Screening for and Management of Obesity
Fact Sheet and Resources
More than one–half of pregnant women in the US are overweight or obese.
Obesity during pregnancy is associated with increased use of health care and physician services, and longer hospital stays for delivery.
Overweight and obese women who had received a diagnosis of overweight or obesity from their health care provider were twice as likely to endorse weight control behaviors (ie, diet, exercise) as women who did not have a formal diagnosis.
In Prenatal Patients | In Adults (including Preconception and Postpartum)
U.S. Preventive Services Task Force (USPSTF) Grade: B
Screen all adults for obesity. Clinicians should offer or refer patients with a body mass index (BMI) of 30 kg/m2 or higher to intensive, multicomponent behavioral interventions.1
Adult Obesity - Provider Fact Sheet PDF - 66.64 KB
- Why is this important?
- How frequently is this preventive service being provided?
- What are the best screening practices identified in the literature?
- What are the best interventions identified in the literature?
- What barriers exist for providers?
- What are some ideas to address these barriers?
- What does the Affordable Care Act cover?
- What does Medicaid cover?
For More Information
Why is this important?
It is estimated that more than one-third (or 78.6 million) of U.S. adults are obese. Among non-pregnant women aged 12–44 years in the USA, the prevalence of obesity has more than doubled between 1976 and 2004, with a threefold increase in severe obesity (BMI greater than or equal to 40).2 Obesity-related conditions include heart disease, stroke, type 2 diabetes and certain types of cancer, some of the leading causes of preventable death.3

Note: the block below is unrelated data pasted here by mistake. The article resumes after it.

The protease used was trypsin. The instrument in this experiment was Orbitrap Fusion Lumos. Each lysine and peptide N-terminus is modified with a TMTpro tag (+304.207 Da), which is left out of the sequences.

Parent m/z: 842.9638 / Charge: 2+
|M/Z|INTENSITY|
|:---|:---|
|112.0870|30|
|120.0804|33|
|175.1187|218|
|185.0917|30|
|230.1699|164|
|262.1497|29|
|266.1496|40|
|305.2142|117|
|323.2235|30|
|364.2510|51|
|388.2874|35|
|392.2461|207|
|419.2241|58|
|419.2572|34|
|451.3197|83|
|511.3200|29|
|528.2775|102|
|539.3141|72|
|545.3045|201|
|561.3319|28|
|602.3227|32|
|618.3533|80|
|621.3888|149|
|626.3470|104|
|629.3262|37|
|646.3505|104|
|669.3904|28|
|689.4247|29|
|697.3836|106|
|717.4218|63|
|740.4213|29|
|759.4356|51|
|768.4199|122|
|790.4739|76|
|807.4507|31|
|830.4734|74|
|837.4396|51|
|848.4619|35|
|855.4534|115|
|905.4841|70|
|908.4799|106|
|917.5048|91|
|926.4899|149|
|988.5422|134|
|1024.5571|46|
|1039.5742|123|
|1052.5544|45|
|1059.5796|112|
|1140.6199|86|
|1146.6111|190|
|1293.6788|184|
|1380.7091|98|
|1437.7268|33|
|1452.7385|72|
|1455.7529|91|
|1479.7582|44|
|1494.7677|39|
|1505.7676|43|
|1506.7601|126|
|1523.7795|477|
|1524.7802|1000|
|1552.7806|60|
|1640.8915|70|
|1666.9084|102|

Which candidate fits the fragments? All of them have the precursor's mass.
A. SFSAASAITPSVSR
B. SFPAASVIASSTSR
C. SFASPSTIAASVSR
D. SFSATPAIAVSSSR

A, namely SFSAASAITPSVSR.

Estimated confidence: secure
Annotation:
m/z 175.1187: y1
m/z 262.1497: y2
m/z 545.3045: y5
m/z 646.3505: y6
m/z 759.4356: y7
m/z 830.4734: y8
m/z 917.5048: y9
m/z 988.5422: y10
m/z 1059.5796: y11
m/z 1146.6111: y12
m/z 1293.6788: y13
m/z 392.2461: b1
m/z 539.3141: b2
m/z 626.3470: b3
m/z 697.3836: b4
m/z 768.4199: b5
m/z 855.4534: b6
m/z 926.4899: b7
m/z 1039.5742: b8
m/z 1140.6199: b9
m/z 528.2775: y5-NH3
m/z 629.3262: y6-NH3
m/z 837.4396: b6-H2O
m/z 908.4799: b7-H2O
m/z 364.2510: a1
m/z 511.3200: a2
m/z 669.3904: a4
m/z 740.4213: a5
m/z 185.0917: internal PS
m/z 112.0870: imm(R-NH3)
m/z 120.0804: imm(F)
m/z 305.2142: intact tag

In 2008, the estimated annual medical cost of obesity in the U.S. was $147 billion. The medical costs for people who are obese were $1,429 higher than those of normal weight.4
Being overweight prior to pregnancy puts women at higher risk for unhealthy postpartum weight retention.5
Excess weight gain during pregnancy, excessive postpartum weight retention and the inability to lose pregnancy-related weight 6 months to one year after pregnancy are predictors of long-term obesity for women.6
How frequently is this preventive service being provided?
Studies have found that the percentage of obese patients who received weight loss counseling from their primary care provider (PCP) varies from 20% to 40%.7 Most recent estimates suggest that only 18% of obese patients receive counseling for weight reduction, 25% for dietary change, and 21% on exercise.8 Rates of weight loss counseling among obese patients have not increased since the USPSTF guidelines were first released in 2003.9
What are the best screening practices identified in the literature?
The USPSTF recommendation did not focus on the recommended screening type. However, the recommendation statement itself uses Body Mass Index (BMI) as the indicator for intervention.
BMI is a number calculated from a person's weight and height and is used as a screening tool to identify possible weight problems for adults. However, BMI is not a diagnostic tool.
|18.5 – 24.9||Normal|
|25.0 – 29.9||Overweight|
|30.0 and Above||Obese|
The USPSTF note recent evidence may suggest that waist circumference measurement may be a good alternative to BMI. This finding was consistent with a meta-analysis that evaluated primary care based interventions.10
The waist circumference at which there is an increased relative risk is noted below. This high waist circumference is associated with an increased risk for type 2 diabetes, dyslipidemia, hypertension, and cardiovascular disease in patients with a BMI in a range between 25 and 34.9 kg/m2.11
|Men||>102 cm (>40 in.)|
|Women||>88 cm (>35 in.)|